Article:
BEIJING (Reuters) - Mattel has only itself to blame for a huge toy recall that has stoked global alarm about Chinese-made goods, state media said on Thursday, charging that a slew of foreign safety scares had exposed a protectionist agenda.
Mattel Inc, the world’s largest toymaker, recalled over 18 million Chinese-made toys this month because of risks from small magnets that can injure children if swallowed, just two weeks after it recalled 1.5 million toys due to fears over lead paint.
Coming in the wake of warnings over Chinese-made toothpaste, pet food, tires, eels and seafood, and lethal chemicals that had found their way into medicine, the toy recall has magnified calls in Washington for much tougher scrutiny of such imports.
The overseas edition of the People’s Daily, the ruling Communist Party’s official paper, continued Beijing’s recent counter-offensive, putting the spotlight on multinationals that have used China as a production base.
“If it comes down to blame, then it all lies with the U.S. side,” the paper said of the Mattel magnet recall, noting that the problem was a design defect. “The Chinese manufacturer only produced according to those specifications.”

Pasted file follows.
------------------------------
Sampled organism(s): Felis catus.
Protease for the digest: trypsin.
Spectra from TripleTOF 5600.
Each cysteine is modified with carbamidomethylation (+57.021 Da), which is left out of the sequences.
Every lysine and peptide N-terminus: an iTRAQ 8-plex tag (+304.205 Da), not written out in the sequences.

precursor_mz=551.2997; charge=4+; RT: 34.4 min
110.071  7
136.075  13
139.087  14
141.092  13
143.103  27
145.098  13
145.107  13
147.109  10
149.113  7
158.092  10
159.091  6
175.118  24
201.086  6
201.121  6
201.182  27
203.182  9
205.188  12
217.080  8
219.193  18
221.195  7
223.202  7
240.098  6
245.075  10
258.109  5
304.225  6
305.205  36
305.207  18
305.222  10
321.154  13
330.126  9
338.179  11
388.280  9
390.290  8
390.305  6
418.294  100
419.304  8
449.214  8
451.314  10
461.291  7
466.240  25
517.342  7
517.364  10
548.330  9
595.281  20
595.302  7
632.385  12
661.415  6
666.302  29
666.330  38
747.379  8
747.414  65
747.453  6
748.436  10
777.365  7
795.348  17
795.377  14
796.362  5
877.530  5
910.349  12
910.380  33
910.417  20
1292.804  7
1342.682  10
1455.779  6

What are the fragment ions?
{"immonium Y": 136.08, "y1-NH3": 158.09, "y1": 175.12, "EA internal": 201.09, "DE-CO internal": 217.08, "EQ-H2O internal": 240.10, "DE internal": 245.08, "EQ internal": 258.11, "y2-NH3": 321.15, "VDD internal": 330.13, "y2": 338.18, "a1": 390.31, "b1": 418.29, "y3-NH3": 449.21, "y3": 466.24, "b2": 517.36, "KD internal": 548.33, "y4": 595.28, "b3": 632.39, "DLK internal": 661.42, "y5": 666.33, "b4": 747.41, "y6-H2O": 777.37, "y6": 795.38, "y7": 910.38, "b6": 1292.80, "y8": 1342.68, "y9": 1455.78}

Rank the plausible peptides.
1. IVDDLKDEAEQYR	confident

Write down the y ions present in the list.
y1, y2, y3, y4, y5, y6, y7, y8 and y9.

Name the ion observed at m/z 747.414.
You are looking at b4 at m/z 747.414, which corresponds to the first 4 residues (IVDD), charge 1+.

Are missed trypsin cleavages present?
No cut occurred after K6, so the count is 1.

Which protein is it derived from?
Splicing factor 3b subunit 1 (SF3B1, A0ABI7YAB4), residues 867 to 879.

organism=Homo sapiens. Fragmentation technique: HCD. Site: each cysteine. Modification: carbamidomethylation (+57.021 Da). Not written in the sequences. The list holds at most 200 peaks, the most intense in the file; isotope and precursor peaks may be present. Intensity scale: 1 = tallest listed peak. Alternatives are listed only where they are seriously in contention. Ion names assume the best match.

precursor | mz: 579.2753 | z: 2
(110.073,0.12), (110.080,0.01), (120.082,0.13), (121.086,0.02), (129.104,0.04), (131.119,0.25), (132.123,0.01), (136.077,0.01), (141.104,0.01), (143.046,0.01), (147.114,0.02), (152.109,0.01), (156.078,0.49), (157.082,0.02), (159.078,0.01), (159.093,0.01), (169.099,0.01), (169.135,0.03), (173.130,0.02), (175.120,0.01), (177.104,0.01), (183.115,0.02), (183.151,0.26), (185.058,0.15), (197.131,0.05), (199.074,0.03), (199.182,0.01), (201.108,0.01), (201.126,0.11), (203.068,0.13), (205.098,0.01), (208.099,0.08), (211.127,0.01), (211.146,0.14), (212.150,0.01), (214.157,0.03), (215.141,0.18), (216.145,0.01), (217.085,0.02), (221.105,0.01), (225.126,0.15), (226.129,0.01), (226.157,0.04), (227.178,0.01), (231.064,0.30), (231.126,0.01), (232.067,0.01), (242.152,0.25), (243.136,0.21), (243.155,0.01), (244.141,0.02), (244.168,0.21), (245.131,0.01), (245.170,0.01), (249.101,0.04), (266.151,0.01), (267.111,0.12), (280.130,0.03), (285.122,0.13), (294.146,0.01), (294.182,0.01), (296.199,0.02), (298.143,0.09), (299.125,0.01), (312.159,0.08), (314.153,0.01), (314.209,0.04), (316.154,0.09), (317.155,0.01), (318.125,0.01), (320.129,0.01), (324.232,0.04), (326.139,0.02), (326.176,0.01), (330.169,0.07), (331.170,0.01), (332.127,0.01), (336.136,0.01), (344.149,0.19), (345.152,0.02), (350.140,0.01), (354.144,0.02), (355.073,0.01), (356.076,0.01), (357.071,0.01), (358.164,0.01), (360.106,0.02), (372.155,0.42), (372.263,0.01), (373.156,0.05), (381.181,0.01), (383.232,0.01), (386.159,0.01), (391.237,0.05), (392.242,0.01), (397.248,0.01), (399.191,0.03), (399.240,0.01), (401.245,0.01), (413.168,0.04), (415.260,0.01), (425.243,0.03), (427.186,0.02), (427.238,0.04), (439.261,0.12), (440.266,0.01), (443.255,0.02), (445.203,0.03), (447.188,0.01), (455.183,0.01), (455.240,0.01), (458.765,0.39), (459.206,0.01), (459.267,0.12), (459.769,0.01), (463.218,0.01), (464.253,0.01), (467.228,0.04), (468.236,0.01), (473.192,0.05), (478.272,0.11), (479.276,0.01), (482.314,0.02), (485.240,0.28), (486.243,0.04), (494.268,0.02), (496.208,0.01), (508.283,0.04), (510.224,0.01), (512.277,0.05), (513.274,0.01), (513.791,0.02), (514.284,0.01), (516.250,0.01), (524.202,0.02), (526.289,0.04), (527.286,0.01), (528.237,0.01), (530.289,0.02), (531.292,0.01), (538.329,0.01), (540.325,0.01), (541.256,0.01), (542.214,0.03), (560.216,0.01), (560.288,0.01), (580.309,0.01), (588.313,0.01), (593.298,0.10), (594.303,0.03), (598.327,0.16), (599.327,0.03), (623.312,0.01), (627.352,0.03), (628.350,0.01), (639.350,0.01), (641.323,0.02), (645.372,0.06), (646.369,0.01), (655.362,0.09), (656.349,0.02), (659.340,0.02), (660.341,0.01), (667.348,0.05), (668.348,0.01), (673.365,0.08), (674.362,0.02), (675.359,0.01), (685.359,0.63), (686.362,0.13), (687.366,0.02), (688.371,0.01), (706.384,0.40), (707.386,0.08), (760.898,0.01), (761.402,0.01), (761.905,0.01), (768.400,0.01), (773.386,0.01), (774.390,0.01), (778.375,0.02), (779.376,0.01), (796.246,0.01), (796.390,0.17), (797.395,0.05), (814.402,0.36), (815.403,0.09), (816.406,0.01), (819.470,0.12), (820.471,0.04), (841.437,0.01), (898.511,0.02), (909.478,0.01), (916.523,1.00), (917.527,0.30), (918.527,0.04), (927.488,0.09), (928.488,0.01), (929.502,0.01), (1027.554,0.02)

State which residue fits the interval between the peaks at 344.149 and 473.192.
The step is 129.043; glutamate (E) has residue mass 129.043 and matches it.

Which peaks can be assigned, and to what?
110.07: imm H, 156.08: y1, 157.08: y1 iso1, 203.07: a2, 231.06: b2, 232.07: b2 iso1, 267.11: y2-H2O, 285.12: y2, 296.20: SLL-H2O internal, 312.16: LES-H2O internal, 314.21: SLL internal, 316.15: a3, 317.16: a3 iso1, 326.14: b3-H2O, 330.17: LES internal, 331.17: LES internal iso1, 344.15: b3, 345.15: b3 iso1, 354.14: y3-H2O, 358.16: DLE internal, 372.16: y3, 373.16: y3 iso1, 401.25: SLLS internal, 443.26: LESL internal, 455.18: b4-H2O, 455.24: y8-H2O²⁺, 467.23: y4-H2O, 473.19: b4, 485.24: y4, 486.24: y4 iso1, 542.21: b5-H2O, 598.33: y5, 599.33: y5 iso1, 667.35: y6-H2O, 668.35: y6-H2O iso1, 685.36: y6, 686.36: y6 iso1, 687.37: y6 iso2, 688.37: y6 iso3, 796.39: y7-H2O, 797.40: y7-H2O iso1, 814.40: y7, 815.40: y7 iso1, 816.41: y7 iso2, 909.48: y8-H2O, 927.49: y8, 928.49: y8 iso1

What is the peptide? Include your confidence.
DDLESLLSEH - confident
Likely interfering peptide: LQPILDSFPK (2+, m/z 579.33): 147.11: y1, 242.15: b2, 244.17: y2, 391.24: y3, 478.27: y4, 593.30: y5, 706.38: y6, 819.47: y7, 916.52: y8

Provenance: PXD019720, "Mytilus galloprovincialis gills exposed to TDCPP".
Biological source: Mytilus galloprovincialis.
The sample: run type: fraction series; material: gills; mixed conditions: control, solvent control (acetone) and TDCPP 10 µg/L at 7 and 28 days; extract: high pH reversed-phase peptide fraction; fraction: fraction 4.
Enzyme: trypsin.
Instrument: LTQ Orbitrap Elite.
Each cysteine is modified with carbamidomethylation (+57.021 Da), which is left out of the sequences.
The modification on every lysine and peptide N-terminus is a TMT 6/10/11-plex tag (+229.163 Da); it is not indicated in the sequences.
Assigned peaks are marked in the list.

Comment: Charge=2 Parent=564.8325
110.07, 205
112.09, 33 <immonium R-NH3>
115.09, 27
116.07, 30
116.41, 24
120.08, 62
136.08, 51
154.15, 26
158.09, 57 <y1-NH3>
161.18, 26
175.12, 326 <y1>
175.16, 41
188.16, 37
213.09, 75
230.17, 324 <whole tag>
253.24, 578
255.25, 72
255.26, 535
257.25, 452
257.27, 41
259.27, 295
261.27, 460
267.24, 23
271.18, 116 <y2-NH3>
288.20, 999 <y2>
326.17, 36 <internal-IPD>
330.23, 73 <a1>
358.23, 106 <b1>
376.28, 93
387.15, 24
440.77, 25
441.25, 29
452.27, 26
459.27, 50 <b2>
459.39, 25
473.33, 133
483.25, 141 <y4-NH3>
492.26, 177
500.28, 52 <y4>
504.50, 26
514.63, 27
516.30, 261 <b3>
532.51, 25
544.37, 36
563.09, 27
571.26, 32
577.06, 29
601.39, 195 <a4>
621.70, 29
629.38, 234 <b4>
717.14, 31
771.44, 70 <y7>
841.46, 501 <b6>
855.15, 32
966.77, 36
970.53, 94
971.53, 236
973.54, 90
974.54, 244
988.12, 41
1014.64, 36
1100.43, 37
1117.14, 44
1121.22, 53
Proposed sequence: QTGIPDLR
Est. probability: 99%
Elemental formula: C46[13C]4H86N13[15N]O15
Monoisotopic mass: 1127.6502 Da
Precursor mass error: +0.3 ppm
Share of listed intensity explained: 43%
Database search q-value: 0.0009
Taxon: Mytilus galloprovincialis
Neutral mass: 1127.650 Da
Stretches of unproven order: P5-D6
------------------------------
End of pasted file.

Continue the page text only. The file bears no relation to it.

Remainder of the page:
A China-based company that let lead in the toy paint would be punished, but even here Mattel must share blame, the paper said, noting that the U.S. firm had worked with it for over a decade.
The paper said foreign media reports about unsafe Chinese food and products were exaggerated and ignored the good record of nearly all the country’s exporters.
“People have reason to fear that some government officials and media in the United States hope to use doubts about the overall quality of Chinese goods to press for narrow trade protection.”
Over half of China’s exports were produced by foreign investors and joint ventures, the paper said.
“If product quality is sub-standard, foreign businesses and joint ventures cannot shirk their blame”, it said.
On Thursday, a China-based toy maker also dismissed criticism of brutal conditions at their factories leveled by a U.S.-based rights group in the wake of the Mattel toy recall.
“The foreign organization does not understand how difficult it is for us to find and keep skilled workers because of stiff competition,” Mark Yi, Hong Kong owner of a toy factory in Guangdong province, told the China Daily referring to the U.S.-based China Labor Watch.
“We have tried every means to improve the living and working environment of workers. My company now offers at least 30 to 50 percent higher salaries than it did three or four years ago, but we simply do not have enough workers during peak seasons.”
China Labor Watch said it had found brutal conditions and labor violations at eight Chinese plants that make toys for big multinationals, and called on the companies to improve standards.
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